A student won a $25,000 prize for designing a system that eliminates the blind spots in the car.
Every driver will have seen an object or a pedestrian suddenly appear while driving. Very often, the cause of these problems is to be found in the so-called blind spots, that is, those portions of the field of vision “hidden” by the uprights that support the roof of all vehicles. The problem is serious: the limitation of the driver’s view can cause even serious car accidents. For years, car companies have been working to find a solution to the problem but, to date, there are still no effective systems to limit blind spots. Unexpectedly, the solution could come from a 14-year-old U.S. student. Alain Gassler has developed a system that allows the driver to have a 360-degree view of what is happening outside the vehicle, effectively eliminating all field of view limitations caused by the pillars. The project was developed for a school competition but could pave the way for new prototypes and solutions in the automotive industry.
Eliminate blind spots in your car with a webcam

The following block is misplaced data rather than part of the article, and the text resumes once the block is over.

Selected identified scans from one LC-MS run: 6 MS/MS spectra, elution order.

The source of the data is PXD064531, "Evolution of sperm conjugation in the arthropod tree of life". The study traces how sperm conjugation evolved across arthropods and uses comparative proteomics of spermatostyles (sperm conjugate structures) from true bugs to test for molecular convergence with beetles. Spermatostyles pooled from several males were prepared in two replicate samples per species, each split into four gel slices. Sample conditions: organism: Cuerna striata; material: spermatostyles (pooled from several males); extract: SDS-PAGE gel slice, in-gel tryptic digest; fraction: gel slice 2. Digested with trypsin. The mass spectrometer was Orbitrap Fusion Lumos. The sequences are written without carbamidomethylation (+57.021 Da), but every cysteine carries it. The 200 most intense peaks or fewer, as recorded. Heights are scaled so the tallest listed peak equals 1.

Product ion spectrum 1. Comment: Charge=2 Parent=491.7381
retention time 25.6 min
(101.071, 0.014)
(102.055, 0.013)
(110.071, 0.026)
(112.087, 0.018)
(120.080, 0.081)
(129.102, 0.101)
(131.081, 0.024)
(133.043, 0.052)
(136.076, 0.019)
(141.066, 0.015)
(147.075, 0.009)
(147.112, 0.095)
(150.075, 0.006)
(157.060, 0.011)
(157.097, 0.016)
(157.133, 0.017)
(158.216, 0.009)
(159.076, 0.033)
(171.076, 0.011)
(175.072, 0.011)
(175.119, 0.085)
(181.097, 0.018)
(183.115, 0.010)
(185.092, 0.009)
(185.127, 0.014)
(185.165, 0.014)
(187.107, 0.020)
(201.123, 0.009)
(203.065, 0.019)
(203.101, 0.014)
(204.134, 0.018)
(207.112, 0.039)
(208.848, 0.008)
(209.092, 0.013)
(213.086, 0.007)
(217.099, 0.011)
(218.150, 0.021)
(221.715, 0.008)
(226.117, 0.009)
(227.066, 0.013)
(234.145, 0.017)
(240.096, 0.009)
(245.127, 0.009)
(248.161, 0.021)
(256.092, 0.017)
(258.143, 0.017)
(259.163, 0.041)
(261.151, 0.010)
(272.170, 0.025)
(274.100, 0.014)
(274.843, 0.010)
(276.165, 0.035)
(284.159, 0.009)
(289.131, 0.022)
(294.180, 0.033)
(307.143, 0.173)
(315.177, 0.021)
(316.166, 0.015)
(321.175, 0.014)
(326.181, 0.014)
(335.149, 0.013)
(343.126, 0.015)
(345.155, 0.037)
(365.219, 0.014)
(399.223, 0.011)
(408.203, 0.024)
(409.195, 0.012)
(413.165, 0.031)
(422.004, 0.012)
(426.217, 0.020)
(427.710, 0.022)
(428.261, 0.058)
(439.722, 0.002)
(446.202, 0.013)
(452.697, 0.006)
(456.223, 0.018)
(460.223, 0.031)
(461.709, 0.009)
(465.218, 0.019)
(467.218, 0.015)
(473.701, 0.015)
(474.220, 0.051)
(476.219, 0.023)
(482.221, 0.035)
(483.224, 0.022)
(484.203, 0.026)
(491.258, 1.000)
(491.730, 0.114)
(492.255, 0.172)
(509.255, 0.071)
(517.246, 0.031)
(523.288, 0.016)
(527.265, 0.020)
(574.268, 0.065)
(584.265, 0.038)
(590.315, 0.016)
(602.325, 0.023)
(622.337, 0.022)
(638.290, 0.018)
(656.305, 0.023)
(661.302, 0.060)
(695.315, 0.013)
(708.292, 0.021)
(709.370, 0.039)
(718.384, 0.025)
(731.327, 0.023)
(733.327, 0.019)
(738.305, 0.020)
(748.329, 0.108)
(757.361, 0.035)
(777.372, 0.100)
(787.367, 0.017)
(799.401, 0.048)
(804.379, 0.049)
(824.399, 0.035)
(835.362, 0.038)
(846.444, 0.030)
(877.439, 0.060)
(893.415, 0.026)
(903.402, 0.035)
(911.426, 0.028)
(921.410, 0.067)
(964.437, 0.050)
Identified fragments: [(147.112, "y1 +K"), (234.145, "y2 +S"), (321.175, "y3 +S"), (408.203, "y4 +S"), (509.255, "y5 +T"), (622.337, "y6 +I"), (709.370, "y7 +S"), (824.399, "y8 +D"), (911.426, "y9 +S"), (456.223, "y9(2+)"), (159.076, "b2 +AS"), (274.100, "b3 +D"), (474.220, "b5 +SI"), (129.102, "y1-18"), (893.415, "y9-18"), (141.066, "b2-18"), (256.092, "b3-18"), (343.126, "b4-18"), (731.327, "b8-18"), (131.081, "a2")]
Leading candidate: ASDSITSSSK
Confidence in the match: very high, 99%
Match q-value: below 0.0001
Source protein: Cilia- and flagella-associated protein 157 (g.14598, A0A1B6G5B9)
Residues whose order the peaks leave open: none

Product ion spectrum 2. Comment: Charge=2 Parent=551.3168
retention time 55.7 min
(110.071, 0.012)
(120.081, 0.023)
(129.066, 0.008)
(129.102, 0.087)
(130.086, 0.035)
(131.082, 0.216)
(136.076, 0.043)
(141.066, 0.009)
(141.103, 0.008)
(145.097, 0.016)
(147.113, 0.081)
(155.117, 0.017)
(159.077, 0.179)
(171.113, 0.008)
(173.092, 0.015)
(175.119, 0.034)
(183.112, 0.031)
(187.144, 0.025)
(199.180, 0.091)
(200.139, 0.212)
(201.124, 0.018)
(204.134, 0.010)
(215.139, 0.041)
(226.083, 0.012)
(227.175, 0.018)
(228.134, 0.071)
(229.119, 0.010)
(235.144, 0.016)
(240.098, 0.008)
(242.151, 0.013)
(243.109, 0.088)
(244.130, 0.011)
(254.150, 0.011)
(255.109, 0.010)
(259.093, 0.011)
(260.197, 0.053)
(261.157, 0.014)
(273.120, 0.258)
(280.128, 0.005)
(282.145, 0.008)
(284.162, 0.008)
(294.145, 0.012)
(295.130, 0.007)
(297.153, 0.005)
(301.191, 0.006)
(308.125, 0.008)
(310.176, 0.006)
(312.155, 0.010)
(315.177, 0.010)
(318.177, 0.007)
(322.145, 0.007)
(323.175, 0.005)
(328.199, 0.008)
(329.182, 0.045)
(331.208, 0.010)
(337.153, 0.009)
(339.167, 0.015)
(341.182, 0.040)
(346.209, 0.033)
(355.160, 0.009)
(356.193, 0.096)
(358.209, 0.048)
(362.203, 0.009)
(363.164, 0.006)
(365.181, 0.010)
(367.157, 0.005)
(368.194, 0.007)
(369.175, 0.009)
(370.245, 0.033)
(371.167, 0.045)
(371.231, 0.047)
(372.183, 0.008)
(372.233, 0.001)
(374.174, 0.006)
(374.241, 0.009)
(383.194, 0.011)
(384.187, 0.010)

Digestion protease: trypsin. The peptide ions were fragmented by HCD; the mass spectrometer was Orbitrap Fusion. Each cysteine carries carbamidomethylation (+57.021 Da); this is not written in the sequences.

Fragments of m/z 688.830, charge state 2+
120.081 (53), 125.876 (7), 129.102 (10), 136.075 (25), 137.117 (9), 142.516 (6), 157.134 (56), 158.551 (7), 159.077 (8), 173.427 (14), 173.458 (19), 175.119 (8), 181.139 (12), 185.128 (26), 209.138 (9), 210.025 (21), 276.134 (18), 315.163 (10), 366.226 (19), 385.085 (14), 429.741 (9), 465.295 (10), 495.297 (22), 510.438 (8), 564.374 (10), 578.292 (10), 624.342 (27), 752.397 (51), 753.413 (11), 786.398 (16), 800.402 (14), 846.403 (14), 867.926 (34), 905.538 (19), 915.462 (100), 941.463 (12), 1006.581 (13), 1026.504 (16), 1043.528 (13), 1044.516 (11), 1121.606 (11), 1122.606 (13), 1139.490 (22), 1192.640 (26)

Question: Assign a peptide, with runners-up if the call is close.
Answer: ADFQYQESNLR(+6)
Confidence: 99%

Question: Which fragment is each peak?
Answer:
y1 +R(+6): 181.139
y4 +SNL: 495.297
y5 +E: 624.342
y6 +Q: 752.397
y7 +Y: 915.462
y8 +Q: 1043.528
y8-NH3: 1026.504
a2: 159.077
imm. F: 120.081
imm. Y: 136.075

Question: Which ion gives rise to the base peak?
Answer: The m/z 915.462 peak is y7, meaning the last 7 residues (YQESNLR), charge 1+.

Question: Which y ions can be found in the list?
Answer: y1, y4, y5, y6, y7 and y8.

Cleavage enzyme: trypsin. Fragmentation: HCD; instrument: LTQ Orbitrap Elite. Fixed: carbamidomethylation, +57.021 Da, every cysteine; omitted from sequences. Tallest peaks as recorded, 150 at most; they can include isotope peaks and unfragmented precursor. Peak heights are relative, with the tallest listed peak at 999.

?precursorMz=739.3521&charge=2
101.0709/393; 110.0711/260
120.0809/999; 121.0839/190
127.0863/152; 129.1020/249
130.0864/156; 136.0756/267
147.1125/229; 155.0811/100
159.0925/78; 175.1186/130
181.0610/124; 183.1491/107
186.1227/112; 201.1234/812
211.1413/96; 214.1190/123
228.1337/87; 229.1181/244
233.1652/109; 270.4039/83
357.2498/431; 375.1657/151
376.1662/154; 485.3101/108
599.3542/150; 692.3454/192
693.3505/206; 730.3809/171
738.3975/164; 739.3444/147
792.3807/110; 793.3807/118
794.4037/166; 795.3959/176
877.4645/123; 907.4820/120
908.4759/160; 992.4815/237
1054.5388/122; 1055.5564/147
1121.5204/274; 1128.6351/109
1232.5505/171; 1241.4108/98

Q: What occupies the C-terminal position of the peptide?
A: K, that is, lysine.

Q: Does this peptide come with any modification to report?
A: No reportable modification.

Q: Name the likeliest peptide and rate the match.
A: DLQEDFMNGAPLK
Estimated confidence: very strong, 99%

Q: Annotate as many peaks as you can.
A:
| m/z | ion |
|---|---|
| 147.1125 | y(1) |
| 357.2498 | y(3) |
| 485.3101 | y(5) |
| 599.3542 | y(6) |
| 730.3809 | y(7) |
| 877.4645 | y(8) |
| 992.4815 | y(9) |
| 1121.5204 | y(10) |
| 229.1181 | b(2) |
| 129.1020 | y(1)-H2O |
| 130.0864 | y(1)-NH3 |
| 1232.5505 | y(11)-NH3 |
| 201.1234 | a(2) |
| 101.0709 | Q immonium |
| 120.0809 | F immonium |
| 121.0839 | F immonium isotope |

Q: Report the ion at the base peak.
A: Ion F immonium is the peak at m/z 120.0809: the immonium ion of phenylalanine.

Alaina Gassler’s project exploits the potential of new technologies, in particular the wireless connection. Since she is unable to eliminate the uprights (for engineering reasons), the student has designed a system that allows her to see what is happening in the normally hidden portions of the view inside the passenger compartment. This is possible thanks to the use of a series of webcams positioned outside and facing in the direction of the blind spot from time to time concerned. The images are transmitted in real time to a projector placed in the passenger compartment that “projects” them directly onto the upright. The latter is covered with a special reflective fabric that ensures that the images are visible only to the driver. This means that the space between the windscreen and the window is always visible, and any obstructions that may come into contact with it can be detected (and avoided) in good time. Alaina Gassler presented her project to the jury of the Broadcom Masters, a competition organized by the Broadcom Foundation and the Society for Science & the Public, and won a prize of 25 thousand dollars.